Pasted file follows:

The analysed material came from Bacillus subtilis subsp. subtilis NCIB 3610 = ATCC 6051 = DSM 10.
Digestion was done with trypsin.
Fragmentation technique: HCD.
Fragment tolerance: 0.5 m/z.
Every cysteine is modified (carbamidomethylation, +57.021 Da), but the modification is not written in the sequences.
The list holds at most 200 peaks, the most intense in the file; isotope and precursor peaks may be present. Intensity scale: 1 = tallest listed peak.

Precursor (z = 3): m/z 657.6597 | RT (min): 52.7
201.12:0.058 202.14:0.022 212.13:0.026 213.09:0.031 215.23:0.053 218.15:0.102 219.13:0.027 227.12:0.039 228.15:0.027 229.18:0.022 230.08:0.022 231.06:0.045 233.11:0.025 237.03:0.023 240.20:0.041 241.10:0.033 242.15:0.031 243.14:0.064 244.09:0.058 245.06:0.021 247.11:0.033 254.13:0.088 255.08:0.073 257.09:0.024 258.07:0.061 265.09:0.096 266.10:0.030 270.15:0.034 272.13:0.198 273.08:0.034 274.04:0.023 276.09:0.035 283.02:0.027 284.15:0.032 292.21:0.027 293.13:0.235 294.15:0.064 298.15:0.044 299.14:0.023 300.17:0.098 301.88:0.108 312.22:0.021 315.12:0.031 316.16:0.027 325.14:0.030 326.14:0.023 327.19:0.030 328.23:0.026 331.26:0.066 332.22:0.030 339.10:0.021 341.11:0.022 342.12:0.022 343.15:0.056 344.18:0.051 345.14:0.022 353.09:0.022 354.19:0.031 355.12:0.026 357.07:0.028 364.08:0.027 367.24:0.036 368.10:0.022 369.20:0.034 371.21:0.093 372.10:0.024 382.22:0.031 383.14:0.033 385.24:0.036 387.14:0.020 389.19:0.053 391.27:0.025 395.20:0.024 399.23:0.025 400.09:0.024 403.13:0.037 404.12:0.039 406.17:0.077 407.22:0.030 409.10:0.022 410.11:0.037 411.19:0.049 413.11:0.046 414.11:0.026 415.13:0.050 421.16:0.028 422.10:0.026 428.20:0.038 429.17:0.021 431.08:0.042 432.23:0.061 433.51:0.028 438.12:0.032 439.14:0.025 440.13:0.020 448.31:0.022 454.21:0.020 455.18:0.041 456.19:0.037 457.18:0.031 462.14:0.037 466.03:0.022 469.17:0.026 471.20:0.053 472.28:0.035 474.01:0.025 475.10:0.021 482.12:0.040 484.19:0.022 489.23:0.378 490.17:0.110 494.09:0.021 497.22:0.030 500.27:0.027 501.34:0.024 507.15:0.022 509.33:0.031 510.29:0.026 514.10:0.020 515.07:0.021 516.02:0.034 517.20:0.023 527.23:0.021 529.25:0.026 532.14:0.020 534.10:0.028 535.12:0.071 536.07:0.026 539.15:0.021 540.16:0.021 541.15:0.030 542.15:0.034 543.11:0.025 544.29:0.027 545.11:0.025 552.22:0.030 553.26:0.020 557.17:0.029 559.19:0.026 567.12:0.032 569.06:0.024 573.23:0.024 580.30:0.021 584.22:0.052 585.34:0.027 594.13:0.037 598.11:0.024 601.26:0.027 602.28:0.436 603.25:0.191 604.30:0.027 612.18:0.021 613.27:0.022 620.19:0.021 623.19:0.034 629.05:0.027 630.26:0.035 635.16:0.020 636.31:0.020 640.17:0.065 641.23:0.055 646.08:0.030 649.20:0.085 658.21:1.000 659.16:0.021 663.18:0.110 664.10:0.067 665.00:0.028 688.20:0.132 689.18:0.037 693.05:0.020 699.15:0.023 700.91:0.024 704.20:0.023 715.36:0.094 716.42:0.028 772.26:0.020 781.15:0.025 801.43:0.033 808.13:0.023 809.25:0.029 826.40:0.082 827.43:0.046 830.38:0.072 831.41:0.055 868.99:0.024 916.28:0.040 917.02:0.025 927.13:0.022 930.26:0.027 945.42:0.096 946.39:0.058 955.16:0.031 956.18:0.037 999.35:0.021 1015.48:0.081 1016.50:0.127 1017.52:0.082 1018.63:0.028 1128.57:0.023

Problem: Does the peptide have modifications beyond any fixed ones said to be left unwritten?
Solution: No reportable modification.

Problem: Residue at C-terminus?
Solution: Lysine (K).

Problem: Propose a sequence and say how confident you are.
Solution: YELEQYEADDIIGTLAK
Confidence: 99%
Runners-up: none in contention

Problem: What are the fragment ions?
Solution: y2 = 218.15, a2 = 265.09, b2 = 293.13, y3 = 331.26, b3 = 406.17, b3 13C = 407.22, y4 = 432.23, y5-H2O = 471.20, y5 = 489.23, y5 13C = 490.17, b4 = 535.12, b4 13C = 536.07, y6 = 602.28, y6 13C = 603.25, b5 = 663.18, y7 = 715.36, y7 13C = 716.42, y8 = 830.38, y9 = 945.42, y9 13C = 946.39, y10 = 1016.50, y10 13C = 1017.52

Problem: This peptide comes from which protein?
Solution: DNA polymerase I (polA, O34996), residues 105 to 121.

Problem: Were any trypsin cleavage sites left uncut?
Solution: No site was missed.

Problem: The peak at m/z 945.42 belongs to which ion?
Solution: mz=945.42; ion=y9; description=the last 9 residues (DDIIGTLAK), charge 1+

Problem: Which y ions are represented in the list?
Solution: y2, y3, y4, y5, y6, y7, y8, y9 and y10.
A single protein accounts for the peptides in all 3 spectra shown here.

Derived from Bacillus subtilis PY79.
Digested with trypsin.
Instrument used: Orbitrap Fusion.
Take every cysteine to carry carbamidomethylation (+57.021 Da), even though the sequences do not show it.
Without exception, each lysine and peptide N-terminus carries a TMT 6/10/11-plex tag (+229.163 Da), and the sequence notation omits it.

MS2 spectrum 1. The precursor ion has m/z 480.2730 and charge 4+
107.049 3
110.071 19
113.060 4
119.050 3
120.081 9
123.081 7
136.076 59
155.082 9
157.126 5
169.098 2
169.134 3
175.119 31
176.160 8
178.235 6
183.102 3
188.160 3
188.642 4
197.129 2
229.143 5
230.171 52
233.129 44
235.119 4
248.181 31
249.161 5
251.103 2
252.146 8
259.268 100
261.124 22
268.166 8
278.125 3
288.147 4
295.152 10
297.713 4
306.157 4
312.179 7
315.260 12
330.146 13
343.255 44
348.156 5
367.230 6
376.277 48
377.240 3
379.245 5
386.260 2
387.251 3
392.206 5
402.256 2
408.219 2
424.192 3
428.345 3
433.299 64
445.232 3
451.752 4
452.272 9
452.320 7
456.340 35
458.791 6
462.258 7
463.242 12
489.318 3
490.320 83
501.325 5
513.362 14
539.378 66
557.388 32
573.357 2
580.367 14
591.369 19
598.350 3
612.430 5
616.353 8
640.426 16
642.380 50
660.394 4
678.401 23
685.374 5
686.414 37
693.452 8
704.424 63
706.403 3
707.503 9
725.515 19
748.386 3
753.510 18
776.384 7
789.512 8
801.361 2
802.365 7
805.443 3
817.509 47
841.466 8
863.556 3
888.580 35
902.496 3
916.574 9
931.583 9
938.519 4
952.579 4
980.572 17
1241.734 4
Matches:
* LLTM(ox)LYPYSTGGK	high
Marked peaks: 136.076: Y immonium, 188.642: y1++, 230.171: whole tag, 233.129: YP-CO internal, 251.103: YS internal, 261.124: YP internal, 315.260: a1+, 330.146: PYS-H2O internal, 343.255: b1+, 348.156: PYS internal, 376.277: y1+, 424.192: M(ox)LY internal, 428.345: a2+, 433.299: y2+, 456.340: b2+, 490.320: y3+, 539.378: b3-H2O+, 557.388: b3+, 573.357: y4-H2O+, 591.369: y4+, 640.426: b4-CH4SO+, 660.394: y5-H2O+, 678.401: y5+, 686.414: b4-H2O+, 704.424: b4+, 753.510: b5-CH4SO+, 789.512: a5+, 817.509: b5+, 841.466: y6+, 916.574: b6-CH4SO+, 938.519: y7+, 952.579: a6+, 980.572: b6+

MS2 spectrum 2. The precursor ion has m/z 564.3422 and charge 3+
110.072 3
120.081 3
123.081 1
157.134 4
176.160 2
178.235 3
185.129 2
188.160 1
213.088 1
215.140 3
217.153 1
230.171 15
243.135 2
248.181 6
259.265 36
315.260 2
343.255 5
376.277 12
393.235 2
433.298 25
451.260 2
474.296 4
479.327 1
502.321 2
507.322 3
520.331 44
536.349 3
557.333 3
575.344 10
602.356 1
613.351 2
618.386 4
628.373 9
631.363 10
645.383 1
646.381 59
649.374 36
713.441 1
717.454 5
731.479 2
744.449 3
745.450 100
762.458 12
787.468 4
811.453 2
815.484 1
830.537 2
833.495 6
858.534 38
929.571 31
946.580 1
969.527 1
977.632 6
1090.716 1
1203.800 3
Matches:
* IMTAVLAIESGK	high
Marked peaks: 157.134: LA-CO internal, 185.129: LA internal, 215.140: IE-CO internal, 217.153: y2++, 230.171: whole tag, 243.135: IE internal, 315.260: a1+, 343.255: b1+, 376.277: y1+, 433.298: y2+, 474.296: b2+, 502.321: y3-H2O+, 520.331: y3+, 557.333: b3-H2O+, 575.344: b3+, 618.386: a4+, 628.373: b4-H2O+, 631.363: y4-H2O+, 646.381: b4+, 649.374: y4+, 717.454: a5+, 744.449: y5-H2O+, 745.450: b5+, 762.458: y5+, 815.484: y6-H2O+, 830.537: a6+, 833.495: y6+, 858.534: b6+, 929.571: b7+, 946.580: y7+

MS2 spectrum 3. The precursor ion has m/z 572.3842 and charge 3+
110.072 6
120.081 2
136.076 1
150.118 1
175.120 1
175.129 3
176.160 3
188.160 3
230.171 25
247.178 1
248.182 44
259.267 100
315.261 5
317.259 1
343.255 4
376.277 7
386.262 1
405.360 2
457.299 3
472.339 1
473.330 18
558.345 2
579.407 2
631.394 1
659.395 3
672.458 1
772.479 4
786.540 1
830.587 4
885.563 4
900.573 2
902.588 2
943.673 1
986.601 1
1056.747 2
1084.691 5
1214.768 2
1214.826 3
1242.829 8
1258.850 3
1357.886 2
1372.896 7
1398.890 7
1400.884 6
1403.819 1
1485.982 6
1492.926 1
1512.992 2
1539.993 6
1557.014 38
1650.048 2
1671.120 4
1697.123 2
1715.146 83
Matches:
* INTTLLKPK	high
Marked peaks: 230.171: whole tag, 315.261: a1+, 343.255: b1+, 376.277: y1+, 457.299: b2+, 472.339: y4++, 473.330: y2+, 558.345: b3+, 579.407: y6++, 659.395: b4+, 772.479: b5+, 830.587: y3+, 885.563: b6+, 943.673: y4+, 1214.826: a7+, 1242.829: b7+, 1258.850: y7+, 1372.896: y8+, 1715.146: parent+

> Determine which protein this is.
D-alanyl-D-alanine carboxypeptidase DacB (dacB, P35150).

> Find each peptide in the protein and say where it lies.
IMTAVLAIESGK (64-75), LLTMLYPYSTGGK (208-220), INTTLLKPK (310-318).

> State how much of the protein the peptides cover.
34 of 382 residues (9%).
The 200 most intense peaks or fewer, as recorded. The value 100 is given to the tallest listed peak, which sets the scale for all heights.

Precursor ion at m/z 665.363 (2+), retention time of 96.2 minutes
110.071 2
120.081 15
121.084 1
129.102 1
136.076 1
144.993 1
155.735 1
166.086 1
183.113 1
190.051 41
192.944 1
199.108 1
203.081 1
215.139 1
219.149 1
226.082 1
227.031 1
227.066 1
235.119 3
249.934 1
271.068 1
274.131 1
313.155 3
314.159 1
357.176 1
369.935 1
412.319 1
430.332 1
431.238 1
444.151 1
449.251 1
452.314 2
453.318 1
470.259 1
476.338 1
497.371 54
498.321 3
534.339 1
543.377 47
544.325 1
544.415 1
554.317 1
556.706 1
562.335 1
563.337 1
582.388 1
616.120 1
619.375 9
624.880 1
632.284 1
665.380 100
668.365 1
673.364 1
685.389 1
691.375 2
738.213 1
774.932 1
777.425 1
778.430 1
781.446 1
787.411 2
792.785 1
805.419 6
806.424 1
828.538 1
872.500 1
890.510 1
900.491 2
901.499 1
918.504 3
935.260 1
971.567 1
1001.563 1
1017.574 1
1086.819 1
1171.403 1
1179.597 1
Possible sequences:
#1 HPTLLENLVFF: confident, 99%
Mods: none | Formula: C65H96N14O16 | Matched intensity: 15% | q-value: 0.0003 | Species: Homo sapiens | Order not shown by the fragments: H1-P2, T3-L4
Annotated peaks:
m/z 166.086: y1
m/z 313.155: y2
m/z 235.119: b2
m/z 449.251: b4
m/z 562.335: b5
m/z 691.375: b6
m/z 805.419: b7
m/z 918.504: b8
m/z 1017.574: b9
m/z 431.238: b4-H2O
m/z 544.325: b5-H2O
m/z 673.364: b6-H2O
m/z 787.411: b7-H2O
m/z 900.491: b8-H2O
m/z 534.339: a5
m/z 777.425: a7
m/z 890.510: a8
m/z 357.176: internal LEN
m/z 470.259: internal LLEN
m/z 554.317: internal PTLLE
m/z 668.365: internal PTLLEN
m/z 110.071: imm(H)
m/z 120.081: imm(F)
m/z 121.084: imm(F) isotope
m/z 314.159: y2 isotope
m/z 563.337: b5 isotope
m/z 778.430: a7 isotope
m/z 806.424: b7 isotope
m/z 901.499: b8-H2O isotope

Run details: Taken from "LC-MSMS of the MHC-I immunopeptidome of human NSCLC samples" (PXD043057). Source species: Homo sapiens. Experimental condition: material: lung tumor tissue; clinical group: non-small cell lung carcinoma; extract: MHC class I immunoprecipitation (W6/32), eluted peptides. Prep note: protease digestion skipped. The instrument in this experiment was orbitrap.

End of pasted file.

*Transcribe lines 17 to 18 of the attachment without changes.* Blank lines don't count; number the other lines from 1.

Problem: What are the fragment ions?
Solution: y2 = 218.15, a2 = 265.09, b2 = 293.13, y3 = 331.26, b3 = 406.17, b3 13C = 407.22, y4 = 432.23, y5-H2O = 471.20, y5 = 489.23, y5 13C = 490.17, b4 = 535.12, b4 13C = 536.07, y6 = 602.28, y6 13C = 603.25, b5 = 663.18, y7 = 715.36, y7 13C = 716.42, y8 = 830.38, y9 = 945.42, y9 13C = 946.39, y10 = 1016.50, y10 13C = 1017.52